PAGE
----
In some cases, you can just restart your car and drive away. I’ll admit that this is uncommon, but it’s worth a shot.
If your car successfully restarts, then turn off your radio, AC, and any electrical components. You’ll need to minimize how much electricity your car uses until you get home.
Get a Jump-Starter
If it doesn’t restart, then you might need a quick jump in order to get home. If you have a portable car jumper, plug it in and start trickle charging your battery.
Since the alternator is dead, this charge isn’t going to last very long. The hope is that you’ll have enough to get home successfully and then go from there.
If you’re still a long way from home, then I wouldn’t even bother jumping your car. A dead alternator won’t recharge your battery, so you can only use however much energy is generated from the jump.
Tow Your Car and Repair it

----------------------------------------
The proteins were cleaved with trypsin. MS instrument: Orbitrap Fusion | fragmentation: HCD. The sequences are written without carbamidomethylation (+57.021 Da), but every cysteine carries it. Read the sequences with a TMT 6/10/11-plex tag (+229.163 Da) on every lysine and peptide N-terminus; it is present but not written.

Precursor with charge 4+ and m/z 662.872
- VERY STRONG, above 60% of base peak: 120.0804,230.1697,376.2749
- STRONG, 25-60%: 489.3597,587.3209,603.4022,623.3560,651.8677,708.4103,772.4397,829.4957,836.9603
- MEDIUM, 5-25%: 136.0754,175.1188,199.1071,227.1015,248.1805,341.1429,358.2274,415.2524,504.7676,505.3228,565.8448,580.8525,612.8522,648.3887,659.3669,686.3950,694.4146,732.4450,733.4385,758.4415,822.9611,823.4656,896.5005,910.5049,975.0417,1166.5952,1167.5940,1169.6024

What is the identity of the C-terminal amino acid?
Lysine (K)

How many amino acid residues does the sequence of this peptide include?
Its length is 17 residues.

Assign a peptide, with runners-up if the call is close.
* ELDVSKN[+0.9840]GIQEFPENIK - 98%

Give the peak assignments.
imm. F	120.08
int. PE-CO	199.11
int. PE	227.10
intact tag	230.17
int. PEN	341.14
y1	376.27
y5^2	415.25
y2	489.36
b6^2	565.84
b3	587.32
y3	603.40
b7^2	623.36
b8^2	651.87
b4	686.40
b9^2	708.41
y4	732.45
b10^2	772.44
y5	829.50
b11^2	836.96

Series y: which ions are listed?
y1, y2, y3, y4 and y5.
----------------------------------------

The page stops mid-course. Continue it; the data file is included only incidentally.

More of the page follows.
At this point, you either had enough power to crawl back home or you’re still stuck on the side of the road. In either case, you’ll want to get a tow to a nearby mechanic. Changing out an alternator is a pretty difficult repair, so it’s best to let a mechanic do it.
Let them know that you think your alternator is bad. They’ll replace it and might even swap out your battery, depending on how damaged it got during the discharge.
When an alternator and battery die mid-drive, you’ll find yourself in a scary situation. Your car will shut down and you’ll lose functionality in most of the systems. I hope that this guide helped you deal with the situation and get out of there safely.
For more car guides, you can check out my website. I also have a handy list of car products that can help you. Feel free to comment below and talk about your experience with a car that died mid-drive.